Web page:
The most commonly used strap material for belts is leather. Top-grain or full-grain leather is a key “ingredient” of a good quality belt although an attentive production process is also important. In this segment, we explore a variety of leather strap materials and how the material of the strap complements the style of our outfit.
This is a broader, tougher, and stiffer leather and is typically used for belts with a minimum width of 34 mm and above. Being the topmost layer of the calf or cowhide, leather grain, folds, and marks are usually visible. These “imperfections” actually add texture and character to your belt and full-grain leather is prized for its textures and “marks”. Most of the grains and folds are likely to smooth out over time with usage.
Also from the uppermost layer of the hide, top-grain undergoes a buffing process to render a more uniform surface. The result of the buffing process may vary; some processes keep part of the skin structure, grain and folds while some processes include tanning and hot stamping the surface to add grain-like patterns to “hide” the natural characteristics of the leather. The processes are typically considered for enhancing the aesthetics of the leather; for this reason, top-grain leather is usually used by high-end fashion labels that launch new styles every season.
Suede is often used for casual wear: the 30 mm width suede belts complement well with smart-casual and resort-wear, while the 40 mm width suede belts add a sporty touch to jeans and chinos. Suede is a split leather and is thus less durable than full-grain leather. A good quality one usually has a full-grain leather backing such as nubuck for extra strength. Suede leather belts are a must if you own a pair of suede loafers or dress shoes.
Woven with top-grain leather strips, bonded leather strips or even suede, braided leather belts are a good option when you want to keep things simple and unobtrusive. They add a little texture without making an overwhelming statement. Used with a frame-style buckle to make very adjustable belts: you can put the prong in any hole in the braid. Often used as a casual wear accessory, it is, therefore, a price-sensitive accessory item.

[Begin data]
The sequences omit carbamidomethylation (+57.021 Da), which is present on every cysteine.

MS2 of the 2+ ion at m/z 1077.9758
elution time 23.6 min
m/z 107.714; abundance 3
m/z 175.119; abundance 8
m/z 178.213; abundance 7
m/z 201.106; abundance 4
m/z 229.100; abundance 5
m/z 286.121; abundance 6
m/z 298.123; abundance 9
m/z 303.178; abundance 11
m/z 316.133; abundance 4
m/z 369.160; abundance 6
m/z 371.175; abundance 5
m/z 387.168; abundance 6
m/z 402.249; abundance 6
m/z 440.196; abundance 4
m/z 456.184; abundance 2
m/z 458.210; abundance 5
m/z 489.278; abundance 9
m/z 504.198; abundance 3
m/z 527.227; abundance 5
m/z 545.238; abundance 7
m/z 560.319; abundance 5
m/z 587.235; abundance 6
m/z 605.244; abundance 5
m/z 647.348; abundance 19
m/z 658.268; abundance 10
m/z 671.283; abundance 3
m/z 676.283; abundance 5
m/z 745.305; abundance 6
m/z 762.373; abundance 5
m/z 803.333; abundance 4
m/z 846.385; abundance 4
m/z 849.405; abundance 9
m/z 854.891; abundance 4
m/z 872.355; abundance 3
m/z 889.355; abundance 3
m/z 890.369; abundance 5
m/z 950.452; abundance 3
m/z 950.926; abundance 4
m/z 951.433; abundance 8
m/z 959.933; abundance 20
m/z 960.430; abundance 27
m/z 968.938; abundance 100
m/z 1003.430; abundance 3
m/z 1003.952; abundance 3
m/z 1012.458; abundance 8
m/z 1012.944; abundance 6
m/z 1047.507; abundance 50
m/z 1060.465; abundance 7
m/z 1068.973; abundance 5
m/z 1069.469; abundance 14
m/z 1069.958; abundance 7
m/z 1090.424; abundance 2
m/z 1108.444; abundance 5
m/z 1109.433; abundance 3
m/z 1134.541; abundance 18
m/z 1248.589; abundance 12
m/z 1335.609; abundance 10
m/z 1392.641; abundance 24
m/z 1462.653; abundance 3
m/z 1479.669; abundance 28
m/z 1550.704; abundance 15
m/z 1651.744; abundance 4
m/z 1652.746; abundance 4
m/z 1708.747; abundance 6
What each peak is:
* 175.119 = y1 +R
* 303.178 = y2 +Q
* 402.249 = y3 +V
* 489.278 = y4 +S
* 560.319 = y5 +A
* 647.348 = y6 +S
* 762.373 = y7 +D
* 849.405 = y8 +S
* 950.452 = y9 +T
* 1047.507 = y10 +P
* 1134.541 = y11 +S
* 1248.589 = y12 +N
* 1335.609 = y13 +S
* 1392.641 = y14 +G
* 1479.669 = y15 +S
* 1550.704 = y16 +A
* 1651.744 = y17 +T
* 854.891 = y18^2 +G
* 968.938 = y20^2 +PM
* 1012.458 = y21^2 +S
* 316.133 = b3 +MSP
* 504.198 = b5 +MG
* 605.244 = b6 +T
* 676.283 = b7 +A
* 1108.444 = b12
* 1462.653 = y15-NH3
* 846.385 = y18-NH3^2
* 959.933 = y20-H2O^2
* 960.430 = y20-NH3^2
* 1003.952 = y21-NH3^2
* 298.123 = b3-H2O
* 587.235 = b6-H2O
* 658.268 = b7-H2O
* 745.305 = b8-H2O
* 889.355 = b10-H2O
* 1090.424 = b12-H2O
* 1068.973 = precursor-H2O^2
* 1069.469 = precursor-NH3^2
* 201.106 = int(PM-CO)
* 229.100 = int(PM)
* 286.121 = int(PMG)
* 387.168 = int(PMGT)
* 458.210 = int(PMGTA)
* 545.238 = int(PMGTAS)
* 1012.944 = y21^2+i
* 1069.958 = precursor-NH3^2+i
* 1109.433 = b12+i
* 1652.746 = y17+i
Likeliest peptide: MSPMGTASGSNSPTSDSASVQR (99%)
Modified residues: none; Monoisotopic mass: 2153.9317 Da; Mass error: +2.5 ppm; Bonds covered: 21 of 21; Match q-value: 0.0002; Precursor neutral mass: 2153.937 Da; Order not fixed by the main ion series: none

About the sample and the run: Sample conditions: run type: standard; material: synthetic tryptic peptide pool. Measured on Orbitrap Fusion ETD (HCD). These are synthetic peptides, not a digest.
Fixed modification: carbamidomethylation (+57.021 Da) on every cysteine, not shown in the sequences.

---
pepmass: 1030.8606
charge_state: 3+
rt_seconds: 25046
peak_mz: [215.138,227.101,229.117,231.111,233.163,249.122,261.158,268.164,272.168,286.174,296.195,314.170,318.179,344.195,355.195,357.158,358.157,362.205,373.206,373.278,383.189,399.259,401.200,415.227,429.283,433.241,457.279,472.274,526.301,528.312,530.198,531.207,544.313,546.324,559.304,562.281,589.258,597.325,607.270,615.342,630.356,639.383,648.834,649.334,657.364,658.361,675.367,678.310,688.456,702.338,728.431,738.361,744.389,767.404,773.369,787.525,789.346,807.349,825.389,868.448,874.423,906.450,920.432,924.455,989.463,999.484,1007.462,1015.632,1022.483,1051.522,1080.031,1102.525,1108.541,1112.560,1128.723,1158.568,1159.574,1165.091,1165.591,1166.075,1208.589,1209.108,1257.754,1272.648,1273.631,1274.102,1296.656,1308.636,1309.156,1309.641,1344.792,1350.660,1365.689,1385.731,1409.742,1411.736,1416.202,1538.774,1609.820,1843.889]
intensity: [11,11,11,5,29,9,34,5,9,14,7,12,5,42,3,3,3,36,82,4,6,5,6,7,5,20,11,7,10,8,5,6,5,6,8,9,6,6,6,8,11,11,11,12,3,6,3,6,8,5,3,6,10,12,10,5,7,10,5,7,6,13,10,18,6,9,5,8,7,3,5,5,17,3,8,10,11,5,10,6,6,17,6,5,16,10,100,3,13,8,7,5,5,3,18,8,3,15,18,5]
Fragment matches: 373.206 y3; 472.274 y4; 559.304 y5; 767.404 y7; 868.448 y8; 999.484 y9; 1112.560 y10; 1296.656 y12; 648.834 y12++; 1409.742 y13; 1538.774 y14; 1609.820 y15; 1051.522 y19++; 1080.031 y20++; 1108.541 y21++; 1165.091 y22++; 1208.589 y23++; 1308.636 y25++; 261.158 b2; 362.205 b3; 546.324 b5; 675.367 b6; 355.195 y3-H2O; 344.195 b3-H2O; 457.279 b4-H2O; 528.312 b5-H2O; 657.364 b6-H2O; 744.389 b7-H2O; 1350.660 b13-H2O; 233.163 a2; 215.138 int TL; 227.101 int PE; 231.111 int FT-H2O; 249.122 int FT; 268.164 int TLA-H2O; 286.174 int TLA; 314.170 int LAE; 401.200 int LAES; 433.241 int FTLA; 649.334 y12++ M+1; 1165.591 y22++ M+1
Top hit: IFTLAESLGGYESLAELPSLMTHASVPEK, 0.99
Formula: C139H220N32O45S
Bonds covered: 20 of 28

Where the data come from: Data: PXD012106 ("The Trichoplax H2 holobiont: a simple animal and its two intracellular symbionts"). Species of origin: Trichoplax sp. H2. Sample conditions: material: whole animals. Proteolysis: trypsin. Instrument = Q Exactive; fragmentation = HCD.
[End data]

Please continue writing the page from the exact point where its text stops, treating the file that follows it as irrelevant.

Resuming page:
For this reason, most of the braided leather belts sold in stores are made with bonded leather. There are varying grades of bonded leather and hence significant price differences in braided belts sold in shops. The weave of the braided belt also impacts the durability of a belt; at 72 Smalldive all our braided belts are either woven in a tubular structure or reinforced with cotton elastic chords. More casual than a flat strip of leather, braided belts should not be worn with formal suits, but complements well with a sports jacket or a linen suit. They are perfect for chinos, jeans, and Bermuda shorts. Braided belts may also be constructed from suede or suede with cotton strips, These belts lend a summer European flair to your outfit. 72 Smalldive’s braided suede belts are lined with a wax coating on its underside for durability.
More durable and elegant than canvas belts, viscose is a plant-based fibre typically made from wood and plant pulp. The viscose strips are usually elastic and braided in large or small weave from 30 mm to 34 mm in widths. The sheen of the material makes it a perfect accessory to match sneakers. All 72 Smalldive viscose weave belts are assembled with top-grain leather finishing for durability and a refined aesthetic.
Materials for belts are aplenty. But if you are choosing a belt that you may wear for work or to spruce up your image, we recommend not exploring further from the above-mentioned strap materials. Many non-natural strap materials such as safety belts, vinyl or boating cords. apart from fashion trends, may leave an unkempt or juvenile touch to your outfit, thus defeating the purpose of putting on a belt in the first place. But if that is a fashion trendy look you are after, by all means, pick the belt that best projects that look!